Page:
The problem with biogeography

John Grehan jgrehan at SCIENCEBUFF.ORG
Tue Oct 12 09:23:10 CDT 2004

>       I'm am not sure why you addressed this to "the not so serious
> scientist".  

Serious scientists generally don't like panbiogeography.

In any case, I am rather surprised that anyone would attempt
> to draw any biogeographic conclusions (generally or particularly) from
> family of mosses whose taxonomic content is so controversial.  

It seems to me that any number of groups may be 'controversial'. It only
takes conflict between two or more people. Sometimes it seems that the
more people involved in a group the more likely it will be
'controversial' (eg. Nothofagus).

One author
> even suggests that its holophyly (strict monophyly) is doubtful even
> beyond two genera (the type genus and a closely related genus).  It
> seems to be premature to draw biogeographical conclusions where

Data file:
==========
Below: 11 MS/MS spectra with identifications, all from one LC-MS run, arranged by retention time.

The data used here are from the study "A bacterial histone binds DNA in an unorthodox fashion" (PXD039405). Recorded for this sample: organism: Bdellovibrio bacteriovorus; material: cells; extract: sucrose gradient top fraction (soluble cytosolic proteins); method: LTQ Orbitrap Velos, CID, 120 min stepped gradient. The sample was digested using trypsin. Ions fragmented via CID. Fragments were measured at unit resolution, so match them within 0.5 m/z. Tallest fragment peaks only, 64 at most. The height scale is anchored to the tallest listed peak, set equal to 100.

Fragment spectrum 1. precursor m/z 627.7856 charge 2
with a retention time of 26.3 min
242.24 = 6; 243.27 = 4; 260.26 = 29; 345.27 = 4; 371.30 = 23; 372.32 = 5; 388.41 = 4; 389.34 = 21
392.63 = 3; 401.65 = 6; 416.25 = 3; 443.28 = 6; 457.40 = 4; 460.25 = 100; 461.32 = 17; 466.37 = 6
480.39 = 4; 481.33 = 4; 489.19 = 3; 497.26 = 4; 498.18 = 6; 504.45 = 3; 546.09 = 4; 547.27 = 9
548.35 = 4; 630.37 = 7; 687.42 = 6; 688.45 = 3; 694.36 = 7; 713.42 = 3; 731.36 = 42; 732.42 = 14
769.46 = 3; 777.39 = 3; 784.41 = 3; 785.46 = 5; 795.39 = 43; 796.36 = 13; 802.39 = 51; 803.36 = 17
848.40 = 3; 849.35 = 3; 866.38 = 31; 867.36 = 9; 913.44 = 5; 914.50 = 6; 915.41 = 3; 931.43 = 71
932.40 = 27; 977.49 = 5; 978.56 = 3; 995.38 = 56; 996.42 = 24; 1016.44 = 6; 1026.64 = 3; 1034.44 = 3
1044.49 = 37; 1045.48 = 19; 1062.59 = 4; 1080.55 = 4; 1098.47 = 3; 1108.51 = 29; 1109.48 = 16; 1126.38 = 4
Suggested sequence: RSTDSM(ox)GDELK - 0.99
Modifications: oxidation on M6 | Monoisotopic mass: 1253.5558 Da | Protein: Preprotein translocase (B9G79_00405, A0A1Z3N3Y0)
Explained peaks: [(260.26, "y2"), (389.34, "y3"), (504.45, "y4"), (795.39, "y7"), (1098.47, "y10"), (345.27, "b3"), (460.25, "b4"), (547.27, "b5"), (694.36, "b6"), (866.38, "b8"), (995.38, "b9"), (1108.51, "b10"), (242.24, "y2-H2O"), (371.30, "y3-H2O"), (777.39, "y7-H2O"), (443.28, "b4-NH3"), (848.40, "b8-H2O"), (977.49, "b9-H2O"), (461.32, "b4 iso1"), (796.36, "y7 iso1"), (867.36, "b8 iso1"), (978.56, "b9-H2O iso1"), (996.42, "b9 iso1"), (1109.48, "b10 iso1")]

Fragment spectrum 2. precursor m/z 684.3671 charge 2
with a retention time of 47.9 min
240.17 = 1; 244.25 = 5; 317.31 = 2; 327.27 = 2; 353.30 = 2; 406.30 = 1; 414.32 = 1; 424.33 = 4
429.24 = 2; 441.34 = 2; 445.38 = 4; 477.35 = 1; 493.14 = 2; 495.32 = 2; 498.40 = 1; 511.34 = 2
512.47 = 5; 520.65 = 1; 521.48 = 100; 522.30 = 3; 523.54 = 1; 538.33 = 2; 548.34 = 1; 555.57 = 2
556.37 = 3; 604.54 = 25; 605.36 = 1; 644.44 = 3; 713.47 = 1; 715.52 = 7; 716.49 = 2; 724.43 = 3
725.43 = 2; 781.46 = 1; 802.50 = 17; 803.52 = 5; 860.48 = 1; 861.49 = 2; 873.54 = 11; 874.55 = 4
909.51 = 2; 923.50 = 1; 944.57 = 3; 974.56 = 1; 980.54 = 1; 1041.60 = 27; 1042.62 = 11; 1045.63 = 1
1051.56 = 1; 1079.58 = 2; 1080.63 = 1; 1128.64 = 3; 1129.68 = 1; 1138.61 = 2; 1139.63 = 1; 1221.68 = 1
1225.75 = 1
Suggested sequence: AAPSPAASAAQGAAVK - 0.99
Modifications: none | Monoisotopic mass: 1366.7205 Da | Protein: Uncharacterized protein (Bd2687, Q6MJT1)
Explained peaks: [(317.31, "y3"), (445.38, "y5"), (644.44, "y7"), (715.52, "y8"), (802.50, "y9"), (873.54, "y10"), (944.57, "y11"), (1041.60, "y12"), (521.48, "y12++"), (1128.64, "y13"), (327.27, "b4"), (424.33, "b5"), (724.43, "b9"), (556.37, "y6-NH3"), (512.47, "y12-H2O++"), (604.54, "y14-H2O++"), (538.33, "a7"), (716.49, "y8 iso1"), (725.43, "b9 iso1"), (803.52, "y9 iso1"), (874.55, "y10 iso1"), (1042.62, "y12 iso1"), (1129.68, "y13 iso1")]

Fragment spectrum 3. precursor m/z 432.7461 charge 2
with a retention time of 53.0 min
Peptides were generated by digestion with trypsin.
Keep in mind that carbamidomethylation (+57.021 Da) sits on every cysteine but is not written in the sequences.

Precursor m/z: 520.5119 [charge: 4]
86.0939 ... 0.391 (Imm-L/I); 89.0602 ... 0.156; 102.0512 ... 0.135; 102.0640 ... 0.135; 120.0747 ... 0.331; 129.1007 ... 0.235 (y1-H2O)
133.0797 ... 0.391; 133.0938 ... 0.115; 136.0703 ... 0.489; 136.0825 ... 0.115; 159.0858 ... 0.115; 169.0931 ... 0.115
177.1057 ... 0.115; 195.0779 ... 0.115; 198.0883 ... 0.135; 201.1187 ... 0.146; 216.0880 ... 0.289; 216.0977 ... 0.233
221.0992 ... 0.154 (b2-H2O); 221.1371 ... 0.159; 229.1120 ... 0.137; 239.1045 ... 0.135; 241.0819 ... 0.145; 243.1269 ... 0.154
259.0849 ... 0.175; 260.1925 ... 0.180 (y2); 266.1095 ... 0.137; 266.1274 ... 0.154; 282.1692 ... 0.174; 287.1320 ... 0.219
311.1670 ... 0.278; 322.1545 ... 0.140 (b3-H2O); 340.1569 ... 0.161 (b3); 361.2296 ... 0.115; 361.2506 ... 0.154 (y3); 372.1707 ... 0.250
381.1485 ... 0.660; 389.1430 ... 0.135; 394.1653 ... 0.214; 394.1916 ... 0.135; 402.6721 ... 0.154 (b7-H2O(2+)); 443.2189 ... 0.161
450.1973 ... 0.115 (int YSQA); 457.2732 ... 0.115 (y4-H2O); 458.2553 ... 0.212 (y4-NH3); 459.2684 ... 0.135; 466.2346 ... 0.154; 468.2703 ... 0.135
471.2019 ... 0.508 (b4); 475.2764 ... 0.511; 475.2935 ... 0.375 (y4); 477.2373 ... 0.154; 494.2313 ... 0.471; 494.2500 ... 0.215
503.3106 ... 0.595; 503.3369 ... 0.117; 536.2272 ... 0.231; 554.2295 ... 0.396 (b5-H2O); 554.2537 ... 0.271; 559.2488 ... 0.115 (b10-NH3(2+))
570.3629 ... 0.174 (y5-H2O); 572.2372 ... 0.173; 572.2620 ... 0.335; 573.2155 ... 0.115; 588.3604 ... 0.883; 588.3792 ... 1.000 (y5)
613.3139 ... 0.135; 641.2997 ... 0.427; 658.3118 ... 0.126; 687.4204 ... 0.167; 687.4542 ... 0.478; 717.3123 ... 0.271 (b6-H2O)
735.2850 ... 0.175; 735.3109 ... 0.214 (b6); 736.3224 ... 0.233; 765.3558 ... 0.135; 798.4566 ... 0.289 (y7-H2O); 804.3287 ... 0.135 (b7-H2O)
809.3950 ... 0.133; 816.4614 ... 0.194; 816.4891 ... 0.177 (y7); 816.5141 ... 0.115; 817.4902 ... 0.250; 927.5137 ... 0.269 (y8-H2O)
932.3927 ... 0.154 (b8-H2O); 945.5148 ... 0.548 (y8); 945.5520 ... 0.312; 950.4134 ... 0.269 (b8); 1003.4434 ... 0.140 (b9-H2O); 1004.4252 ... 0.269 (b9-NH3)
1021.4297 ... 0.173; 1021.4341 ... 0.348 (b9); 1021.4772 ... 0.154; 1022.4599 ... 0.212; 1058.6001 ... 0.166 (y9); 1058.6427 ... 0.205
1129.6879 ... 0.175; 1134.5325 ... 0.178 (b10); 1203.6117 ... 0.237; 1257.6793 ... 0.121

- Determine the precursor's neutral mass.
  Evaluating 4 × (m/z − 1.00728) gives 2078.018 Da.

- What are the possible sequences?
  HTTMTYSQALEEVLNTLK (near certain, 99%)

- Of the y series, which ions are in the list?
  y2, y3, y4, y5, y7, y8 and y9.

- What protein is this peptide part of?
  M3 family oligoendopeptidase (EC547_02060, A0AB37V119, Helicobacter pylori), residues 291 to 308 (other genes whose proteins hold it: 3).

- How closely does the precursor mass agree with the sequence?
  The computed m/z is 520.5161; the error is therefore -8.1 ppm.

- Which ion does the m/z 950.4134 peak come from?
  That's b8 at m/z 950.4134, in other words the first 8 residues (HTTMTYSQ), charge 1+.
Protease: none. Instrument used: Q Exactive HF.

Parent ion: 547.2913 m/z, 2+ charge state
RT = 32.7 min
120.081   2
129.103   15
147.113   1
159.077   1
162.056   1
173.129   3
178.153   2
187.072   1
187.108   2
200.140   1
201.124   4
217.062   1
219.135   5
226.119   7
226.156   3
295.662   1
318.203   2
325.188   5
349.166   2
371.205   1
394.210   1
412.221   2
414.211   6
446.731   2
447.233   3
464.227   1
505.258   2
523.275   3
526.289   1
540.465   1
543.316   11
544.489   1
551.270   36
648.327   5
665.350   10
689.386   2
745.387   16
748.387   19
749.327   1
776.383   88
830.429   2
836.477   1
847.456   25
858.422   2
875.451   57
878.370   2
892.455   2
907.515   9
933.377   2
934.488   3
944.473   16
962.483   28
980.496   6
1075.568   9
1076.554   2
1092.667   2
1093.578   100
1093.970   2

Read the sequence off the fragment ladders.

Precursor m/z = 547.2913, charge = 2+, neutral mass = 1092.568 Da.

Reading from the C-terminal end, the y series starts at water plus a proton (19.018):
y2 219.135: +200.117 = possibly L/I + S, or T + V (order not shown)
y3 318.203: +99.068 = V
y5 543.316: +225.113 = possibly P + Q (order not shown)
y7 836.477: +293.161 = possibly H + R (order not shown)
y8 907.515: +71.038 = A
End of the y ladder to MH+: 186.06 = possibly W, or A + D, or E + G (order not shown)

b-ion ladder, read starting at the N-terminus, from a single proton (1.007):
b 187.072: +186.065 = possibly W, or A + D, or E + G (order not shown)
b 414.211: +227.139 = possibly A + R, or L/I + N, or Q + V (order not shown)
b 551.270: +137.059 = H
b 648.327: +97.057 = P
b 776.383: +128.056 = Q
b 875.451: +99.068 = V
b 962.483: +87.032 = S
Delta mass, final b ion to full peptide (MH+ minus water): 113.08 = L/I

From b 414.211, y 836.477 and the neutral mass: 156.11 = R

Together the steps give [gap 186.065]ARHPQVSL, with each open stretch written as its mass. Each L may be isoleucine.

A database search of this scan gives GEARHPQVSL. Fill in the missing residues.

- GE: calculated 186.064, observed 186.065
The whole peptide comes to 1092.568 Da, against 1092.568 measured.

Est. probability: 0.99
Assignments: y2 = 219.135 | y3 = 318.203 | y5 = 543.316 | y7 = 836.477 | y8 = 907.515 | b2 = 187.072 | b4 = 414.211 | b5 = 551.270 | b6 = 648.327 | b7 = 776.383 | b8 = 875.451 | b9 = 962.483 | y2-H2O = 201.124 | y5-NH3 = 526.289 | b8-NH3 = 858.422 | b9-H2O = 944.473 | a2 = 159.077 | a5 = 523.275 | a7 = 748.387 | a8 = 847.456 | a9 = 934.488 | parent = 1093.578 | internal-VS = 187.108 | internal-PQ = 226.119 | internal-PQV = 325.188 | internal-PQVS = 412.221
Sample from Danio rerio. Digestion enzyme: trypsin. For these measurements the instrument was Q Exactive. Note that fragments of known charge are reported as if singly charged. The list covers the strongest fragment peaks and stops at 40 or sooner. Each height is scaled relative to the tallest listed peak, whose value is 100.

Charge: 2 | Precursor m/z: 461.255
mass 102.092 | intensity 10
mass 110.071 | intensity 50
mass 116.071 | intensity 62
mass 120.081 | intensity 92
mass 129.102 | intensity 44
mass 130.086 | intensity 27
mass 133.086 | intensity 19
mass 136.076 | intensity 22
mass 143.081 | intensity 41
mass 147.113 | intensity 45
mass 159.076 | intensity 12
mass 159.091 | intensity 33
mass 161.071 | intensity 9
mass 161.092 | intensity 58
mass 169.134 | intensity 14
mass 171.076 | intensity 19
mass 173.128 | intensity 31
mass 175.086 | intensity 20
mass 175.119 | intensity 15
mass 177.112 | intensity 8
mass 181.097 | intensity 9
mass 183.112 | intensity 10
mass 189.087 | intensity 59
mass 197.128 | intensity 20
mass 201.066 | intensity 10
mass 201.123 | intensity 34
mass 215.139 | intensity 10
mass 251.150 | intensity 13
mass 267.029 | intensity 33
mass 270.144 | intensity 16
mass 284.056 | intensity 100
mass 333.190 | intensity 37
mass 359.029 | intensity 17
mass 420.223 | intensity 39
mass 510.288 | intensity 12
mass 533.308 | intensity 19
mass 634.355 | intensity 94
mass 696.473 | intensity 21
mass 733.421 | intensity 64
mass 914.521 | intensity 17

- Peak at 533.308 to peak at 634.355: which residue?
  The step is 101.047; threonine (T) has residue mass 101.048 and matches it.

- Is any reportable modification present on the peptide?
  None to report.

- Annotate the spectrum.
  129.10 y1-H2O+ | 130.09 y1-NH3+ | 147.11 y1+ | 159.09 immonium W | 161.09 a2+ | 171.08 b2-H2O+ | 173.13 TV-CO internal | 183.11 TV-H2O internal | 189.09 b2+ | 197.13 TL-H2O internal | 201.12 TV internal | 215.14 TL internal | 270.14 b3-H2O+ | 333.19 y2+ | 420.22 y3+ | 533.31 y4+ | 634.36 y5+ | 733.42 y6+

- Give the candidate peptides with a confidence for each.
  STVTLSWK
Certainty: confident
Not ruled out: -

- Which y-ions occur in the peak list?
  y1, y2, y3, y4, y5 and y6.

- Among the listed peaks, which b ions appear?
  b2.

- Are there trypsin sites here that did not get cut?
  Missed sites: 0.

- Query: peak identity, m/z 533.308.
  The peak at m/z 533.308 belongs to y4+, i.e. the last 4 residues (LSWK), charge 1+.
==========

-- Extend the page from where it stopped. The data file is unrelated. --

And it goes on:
> the content nor phylogeny is well established.

It's never premature to do panbiogeography. One can always draw out the
spatial connections of a taxon as currently understood.

John Grehan

>          ----- Ken Kinman
> *********************************************************
> On Fri, 8 Oct 2004 16:35:30 -0400, John Grehan
<jgrehan at SCIENCEBUFF.ORG>
> wrote:
> >For the not so serious scientist, there is a nice summary view of
> >panbiogeography by Ray Tangey titled "The problem with biogeography"
> >the winter 2003 Newsletter of the Systematics Association. His final
> >conclusion is that "The geographic facts of biology are the key to
> >only what biogeography is, its conception (ontology), but also to
> >we know in biogeography, and how we go about it, its epistemology."
> >
> >
> >
> >The article can be viewed at
> >
> >
> >
> >John R. Grehan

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